Amid all the fun and frolic during Novak Djokovic’s Instagram Live chat with Andy Murray last week, the world number one Serb slipped in a sombre detail. He spoke of just how difficult his return to top form had been after a half-year absence from competitive tennis. This was in early 2018 and the struggles really began after he was fully fit.
“When I returned from injury, I felt I was very confident in myself (physically). I was like, ‘I’m fine, I’m going to practice for whatever weeks, I’m going to be okay’. But once I stepped on the court, it took me probably about four-five months to really start playing as I wanted to play,” said Djokovic. The point Djokovic made was both poignant and pertinent, as he—and every other professional tennis player around the world today—is currently clueless about when he will get to return to the tennis court, following what has now become an indefinite absence from the game.
In other words, that self-assessment goes to show that although every player will be returning to tennis after exactly the same amount of unscheduled downtime, not every player will find their rhythm at the same speed. And for Team Novak, the current break couldn’t have come at a worse time as he was in the middle of his career’s third hot streak, after 2011 and 2015.
To make matters worse for Djokovic, both his big rivals in Rafa Nadal and Roger Federer were far from their best this year—the former with a dip in form since winning the US Open last year and the latter due to a knee injury. And it is widely known that both Nadal and Federer find their optimum levels faster than Djokovic, a fact they proved at the Australian Open in January 2017 by making the final—this after both had spent the previous December recuperating from serious injuries.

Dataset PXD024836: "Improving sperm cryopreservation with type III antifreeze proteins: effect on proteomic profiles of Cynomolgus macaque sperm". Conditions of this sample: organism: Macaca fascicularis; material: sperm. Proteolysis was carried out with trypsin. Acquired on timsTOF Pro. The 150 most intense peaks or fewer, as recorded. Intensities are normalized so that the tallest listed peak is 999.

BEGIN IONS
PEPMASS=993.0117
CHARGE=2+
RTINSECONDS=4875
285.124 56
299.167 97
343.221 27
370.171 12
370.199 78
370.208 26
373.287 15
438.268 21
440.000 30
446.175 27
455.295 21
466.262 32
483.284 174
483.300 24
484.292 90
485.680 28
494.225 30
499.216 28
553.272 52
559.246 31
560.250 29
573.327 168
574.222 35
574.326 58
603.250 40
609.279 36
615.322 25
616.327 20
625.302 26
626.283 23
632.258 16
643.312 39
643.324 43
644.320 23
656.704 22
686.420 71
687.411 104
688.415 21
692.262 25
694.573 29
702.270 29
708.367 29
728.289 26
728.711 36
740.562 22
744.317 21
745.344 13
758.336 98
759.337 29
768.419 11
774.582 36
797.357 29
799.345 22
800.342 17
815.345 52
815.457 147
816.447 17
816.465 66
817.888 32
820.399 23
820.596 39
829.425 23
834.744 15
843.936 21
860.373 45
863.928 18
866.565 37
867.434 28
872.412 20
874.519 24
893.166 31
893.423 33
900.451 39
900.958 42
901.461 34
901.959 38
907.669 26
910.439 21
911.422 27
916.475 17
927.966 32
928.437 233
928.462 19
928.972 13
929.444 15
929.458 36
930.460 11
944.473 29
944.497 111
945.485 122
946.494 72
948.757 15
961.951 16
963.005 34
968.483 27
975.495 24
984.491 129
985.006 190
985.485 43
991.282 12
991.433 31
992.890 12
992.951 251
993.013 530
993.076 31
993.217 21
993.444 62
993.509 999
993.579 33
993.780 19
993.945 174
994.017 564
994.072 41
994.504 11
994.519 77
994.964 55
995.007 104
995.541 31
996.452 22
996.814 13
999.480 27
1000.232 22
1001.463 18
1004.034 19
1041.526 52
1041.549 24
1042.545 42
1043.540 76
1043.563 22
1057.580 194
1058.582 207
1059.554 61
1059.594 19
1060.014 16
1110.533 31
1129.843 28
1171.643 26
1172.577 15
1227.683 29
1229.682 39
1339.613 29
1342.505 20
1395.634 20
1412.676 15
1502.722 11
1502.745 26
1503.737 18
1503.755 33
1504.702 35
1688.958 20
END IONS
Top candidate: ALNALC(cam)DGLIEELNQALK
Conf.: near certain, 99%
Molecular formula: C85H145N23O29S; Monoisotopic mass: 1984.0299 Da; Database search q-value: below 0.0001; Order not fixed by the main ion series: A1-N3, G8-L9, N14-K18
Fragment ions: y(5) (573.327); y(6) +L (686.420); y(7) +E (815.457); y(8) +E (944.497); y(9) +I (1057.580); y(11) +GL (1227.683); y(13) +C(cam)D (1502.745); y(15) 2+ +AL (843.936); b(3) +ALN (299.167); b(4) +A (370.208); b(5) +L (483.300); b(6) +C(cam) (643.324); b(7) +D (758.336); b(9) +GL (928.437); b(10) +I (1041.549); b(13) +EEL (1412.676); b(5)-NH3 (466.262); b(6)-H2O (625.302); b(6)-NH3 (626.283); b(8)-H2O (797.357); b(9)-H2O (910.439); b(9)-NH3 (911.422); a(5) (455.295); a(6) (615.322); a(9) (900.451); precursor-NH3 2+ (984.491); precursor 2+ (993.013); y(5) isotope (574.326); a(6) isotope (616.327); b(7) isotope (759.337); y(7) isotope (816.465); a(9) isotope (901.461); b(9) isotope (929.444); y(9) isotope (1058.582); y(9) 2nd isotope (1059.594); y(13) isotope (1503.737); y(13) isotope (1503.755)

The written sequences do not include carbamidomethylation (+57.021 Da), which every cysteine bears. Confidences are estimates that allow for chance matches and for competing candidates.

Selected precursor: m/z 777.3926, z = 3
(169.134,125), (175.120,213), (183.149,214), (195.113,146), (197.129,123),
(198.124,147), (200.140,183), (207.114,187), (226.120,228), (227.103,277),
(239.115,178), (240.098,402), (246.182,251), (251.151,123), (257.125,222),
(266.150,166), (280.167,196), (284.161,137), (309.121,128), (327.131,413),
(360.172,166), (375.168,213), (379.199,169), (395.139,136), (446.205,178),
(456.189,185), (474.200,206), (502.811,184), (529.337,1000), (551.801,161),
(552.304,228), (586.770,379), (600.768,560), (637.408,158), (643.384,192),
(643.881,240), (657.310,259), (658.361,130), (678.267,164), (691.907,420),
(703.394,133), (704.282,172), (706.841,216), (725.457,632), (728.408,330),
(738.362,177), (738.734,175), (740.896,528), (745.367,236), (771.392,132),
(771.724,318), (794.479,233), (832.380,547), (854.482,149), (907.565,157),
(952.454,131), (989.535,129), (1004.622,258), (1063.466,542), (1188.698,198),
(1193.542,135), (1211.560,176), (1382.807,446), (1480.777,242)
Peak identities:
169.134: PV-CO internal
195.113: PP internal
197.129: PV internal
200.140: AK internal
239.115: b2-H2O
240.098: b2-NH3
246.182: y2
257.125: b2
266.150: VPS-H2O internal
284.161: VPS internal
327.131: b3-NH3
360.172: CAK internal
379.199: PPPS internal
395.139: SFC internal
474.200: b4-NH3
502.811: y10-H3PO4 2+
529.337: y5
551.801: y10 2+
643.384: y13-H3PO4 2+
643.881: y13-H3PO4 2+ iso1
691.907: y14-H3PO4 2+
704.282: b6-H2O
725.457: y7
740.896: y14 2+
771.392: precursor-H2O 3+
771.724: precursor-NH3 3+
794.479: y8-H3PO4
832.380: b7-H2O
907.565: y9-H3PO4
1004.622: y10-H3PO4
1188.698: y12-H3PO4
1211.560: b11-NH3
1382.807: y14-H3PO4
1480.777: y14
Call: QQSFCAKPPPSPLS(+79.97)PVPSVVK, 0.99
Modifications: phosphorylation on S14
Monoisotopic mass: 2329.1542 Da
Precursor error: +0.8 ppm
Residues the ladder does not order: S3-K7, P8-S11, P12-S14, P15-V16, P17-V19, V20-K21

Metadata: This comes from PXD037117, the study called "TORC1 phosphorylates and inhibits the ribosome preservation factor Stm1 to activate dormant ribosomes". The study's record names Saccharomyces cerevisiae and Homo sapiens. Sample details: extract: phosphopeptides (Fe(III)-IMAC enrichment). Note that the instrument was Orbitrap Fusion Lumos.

Before professional tennis was suspended in March this year, Djokovic had a neat 18-0 win-loss match record in 2020, which included his eighth Australian Open title to stretch his Grand Slam count to 17 and a trophy in Dubai. In both those finals, he defeated the cream of the youngest generation, Austria’s Dominic Thiem and Greece’s Stefanos Tsitsipas, respectively.
This break also comes at a time when Nadal perhaps would’ve tied Federer on 20 Grand Slams in Paris—given that the Spaniard has won the last three French Opens and 12 out of the last 15. Still, this break will affect Djokovic’s rhythm more than it will Nadal’s.
The postponement of the Tokyo Games to 2021 wouldn’t make Djokovic happy either, for in 2020 he looked primed to live out his dream of finally winning a gold medal for his country. He won a bronze back in Beijing and didn’t medal either in London or Rio. “If I had a ‘chance’ to turn back the time and change past outcomes it would be Rio Olympics (where Djokovic lost in the first round to Juan Martin Del Potro) and against you in London (where he lost in the semis),” said Djokovic when Murray asked what he would like to change about a near-perfect career. A gold will make him only the third man after Andre Agassi and Nadal to complete the Golden Slam.